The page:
Brown-banded carder bee
|Brown-banded carder bee|
|Brown-banded carder bee|
The brown-banded carder bee (Bombus humilis) is a bumblebee found in most of Europe west of Russia, with the exception of Ireland and Iceland. It is also found in Turkey, on the Tibetan plateau and in northern China. In Britain, it is limited to the coast and chalkland areas of southern England. The brown-banded carder bee is similar in appearance to the moss carder bee. As they share similar habitats, care must be taken to distinguish between the two.
The thorax is usually yellow-orange on top, with beige flanks, but may be dark brown. Most of the abdomen is beige, too, although with a somewhat striped effect. Both queens (the reproductive females) and workers usually have a broad, dark brown band (hence the common name) on the upper side of the abdomen, near the front, although it can be missing on some workers. A few black hairs - may only be one or two – are present on the thorax near the wing-bases. Males are similar to queens, but they lack stings and have longer antennae.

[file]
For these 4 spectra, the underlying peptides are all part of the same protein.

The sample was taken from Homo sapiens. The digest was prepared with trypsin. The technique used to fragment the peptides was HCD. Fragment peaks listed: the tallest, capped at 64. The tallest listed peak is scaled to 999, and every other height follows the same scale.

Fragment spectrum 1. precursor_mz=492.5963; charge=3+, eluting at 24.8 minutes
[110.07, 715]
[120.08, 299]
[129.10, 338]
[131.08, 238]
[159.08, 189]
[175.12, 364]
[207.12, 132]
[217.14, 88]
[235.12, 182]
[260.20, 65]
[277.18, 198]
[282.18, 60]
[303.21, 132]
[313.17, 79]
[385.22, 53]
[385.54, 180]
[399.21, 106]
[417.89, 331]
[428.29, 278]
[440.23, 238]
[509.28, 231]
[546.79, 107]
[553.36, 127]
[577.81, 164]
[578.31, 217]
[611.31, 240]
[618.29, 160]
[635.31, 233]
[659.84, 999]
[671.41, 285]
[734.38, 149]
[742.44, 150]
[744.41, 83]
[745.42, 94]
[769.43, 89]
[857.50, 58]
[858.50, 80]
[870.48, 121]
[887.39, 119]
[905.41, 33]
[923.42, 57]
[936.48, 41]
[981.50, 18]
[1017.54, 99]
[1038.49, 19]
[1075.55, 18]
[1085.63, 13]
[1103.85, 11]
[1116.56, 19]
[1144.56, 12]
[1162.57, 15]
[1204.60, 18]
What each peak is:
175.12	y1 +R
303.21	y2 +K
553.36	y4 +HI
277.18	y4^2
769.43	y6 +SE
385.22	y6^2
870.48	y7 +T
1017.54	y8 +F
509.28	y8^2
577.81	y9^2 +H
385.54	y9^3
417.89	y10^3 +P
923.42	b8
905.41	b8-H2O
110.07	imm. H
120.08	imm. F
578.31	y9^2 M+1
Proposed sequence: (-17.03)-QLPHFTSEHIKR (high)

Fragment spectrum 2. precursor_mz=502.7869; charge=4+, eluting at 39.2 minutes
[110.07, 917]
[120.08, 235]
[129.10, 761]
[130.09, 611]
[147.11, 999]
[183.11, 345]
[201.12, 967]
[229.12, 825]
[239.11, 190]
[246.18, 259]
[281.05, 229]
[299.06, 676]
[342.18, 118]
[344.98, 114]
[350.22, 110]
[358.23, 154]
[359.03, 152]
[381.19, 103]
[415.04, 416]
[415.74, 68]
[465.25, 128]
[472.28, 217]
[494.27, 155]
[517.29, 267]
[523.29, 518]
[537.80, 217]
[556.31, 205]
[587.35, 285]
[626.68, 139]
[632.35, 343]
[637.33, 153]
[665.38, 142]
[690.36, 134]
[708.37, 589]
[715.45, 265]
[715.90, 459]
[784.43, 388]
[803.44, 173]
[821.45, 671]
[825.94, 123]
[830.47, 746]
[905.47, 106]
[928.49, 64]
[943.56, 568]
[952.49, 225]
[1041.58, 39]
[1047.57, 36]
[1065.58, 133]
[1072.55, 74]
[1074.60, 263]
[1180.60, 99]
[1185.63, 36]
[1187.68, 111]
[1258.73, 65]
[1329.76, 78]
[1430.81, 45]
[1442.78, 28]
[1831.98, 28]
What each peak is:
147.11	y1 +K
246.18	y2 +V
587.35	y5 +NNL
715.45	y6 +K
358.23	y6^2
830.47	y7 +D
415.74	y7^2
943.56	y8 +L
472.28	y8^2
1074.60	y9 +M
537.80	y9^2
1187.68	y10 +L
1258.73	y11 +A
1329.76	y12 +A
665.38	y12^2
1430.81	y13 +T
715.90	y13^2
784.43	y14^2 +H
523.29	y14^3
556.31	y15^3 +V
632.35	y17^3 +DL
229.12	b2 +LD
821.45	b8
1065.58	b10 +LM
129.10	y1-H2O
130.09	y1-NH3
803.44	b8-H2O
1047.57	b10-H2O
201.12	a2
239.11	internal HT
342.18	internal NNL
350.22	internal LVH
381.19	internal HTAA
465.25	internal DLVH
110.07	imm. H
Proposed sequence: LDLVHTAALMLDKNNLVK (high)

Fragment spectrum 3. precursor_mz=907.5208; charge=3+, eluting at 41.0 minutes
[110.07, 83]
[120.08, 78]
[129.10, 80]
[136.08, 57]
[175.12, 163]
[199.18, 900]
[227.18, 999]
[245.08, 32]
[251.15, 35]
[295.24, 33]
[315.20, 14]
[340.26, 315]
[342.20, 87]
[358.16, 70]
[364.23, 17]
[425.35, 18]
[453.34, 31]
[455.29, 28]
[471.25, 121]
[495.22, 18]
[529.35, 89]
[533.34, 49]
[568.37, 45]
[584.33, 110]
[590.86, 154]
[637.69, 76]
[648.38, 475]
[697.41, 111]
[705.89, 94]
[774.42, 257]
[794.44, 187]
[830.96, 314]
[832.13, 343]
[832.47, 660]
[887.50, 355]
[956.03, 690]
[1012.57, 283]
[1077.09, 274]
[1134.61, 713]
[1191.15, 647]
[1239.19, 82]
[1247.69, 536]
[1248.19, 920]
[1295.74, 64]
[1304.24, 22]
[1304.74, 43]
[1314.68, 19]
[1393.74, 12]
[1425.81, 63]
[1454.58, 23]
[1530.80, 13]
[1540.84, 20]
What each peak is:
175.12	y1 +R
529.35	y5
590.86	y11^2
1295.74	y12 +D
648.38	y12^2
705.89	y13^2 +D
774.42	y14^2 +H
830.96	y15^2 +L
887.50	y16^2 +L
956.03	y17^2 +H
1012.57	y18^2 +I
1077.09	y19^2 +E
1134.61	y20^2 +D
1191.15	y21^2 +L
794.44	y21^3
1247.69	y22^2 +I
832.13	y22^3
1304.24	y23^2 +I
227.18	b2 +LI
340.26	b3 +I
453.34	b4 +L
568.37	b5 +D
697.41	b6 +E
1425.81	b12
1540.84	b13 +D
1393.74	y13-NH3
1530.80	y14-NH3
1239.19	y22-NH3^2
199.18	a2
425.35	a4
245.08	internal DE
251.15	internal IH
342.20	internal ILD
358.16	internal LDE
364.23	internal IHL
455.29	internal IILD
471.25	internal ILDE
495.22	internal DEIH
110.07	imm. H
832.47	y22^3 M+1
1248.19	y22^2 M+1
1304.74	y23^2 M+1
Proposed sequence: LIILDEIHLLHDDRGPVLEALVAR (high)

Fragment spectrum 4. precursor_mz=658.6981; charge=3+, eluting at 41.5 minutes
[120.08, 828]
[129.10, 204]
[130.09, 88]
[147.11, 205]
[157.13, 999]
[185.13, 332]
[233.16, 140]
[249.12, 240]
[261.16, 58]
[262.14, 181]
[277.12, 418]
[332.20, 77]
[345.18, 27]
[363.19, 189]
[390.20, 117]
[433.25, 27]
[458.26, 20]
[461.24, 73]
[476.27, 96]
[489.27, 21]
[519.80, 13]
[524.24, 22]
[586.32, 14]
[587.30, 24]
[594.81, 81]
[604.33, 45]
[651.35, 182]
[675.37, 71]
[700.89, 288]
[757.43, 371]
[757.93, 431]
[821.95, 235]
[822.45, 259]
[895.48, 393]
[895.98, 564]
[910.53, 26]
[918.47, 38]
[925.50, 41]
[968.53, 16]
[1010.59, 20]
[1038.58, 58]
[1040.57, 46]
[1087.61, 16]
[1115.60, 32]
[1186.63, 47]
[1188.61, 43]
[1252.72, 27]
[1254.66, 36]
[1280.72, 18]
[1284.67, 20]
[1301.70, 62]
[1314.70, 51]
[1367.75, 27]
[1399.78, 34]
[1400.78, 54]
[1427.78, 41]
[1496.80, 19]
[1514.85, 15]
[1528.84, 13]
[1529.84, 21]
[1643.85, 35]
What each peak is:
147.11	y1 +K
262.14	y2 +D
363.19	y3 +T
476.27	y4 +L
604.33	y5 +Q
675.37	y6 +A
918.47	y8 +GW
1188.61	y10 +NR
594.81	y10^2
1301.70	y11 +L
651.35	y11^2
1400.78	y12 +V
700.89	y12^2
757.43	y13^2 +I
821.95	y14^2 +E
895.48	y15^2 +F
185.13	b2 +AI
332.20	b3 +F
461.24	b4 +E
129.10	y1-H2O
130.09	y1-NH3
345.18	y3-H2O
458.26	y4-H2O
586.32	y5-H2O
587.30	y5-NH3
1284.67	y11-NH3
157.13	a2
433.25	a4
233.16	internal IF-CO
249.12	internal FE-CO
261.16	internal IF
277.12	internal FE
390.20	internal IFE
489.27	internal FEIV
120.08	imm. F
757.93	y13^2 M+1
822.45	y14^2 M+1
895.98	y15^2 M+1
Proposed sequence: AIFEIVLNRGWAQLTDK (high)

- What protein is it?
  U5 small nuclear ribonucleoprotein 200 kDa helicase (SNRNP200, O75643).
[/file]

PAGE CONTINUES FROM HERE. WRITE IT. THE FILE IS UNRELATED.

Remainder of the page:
Its flight period lasts from about May to September. The queen emerges from hibernation in the spring and makes a nest on the surface of the ground, preferable among grass tufts. The size of the nest is quite small, usually less than 100 inhabitants.
The brown-banded carder bee favours vast grasslands. In Central Asia, it is an alpine species, living at altitudes of 3,000–3,900 m (9,800–12,800 ft). Among the plants visited are Trifolium pratense (red clover), Centaurea (knapweed) and Vicia (vetches).
The brown-banded carder bee is threatened by habitat loss due to intensive farming. As Goulson, Hanley, Darvill, Ellis, and Knight have pointed out, a contributing factor in the northern part of its distribution (including Britain) is that B. humilis, being near the edge of its latitudinal range, is not well adapted to local conditions, so is sensitive to habitat changes, especially loss of unimproved grassland meadows.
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